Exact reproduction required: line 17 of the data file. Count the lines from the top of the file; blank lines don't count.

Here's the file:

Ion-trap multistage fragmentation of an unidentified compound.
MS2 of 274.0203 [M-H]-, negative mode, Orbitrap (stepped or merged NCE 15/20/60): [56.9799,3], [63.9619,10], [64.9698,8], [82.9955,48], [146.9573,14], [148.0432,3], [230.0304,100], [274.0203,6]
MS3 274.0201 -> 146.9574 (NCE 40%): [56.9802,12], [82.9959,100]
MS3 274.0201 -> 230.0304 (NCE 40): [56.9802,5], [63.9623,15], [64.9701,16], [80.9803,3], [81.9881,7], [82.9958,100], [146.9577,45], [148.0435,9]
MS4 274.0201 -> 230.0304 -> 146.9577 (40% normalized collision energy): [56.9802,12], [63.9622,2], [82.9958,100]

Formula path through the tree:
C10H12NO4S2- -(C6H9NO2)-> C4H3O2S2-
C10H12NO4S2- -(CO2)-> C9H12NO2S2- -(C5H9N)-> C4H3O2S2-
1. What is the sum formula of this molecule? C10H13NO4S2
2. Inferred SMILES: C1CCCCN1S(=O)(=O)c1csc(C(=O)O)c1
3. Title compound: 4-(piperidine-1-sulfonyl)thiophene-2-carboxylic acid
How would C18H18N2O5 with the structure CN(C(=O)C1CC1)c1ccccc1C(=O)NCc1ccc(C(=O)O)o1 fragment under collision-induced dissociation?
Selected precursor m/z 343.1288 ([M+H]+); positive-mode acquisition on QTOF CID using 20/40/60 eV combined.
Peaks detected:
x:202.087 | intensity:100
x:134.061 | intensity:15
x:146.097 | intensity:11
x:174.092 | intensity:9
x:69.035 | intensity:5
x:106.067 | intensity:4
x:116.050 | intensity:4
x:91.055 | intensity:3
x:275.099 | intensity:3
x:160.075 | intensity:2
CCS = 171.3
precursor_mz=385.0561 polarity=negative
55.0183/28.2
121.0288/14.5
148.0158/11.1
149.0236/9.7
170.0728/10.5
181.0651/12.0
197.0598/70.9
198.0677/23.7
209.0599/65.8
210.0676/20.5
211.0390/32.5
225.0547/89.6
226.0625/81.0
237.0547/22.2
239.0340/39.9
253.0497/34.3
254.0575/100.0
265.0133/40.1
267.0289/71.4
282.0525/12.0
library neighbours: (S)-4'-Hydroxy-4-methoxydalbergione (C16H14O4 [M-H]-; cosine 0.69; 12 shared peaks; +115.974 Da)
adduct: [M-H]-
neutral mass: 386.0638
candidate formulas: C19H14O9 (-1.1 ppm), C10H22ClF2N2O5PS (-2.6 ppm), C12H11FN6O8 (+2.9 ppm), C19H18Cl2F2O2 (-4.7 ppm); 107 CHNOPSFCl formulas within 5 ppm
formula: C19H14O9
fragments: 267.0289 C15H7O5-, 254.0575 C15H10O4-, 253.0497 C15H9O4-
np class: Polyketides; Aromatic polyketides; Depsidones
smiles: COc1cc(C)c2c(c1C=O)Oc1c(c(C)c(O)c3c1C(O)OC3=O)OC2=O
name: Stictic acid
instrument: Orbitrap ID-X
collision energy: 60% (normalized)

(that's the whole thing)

x:146.097 | intensity:11